Slow Passthrough Around the World: A New Import for Developing Countries?
NBER Working Paper No. 11199
Developing countries traditionally exhibit passthrough of exchange rate changes that is greater and more rapid than high-income countries, but have experienced a rapid downward trend in recent years in the degree of short-run passthrough, and in the adjustment speed. As a consequence, slow and incomplete passthrough is no longer exclusively a luxury of industrial countries. Using a new data set -- prices of eight narrowly defined brand commodities, observed in 76 countries -- we find empirical support for some of the factors that have been hypothesized in the literature, but not for others. Significant determinants of the passthrough coefficient include per capita incomes, bilateral distance, tariffs, country size, wages, long-term inflation, and long-term exchange rate variability. Some of these factors changed during the 1990s. Part (and only part) of the downward trend in passthrough to imported goods prices, and in turn to competitors' prices and the CPI, can be explained by changes in the monetary environment. Real wages also work to reduce passthrough to competitors' prices and the CPI, confirming the hypothesized role of distribution and retail costs in pricing to market. Rising distribution costs, due perhaps to the Balassa-Samuelson-Baumol effect, could contribute to the decline in the passthrough coefficient in some developing countries.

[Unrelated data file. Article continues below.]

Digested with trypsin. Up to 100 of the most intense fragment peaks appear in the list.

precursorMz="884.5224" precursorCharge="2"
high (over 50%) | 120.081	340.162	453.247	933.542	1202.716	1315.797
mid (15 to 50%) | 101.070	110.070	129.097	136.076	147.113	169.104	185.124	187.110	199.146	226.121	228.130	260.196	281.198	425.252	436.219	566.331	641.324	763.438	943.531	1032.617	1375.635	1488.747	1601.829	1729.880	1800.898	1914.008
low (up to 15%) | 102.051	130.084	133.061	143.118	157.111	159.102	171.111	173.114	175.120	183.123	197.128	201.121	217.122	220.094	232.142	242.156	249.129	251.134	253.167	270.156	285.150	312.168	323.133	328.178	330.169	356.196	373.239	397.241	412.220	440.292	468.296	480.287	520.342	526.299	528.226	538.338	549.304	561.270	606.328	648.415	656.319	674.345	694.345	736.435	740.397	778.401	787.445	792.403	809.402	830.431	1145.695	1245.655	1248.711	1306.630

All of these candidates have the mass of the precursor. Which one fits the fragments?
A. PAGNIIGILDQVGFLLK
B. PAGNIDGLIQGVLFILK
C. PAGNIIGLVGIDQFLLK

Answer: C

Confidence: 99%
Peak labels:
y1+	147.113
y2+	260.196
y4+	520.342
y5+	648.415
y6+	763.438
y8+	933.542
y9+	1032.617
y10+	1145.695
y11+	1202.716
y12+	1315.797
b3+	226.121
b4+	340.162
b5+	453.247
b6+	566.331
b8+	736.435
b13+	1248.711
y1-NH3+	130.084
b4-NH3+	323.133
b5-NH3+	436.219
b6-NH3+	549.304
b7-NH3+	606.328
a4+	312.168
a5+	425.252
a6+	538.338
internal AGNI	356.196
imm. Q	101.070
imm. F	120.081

Published: Jeffrey Frankel & David Parsley & Shang-Jin Wei, 2012. "Slow Pass-through Around the World: A New Import for Developing Countries?," Open Economies Review, Springer, vol. 23(2), pages 213-251, April.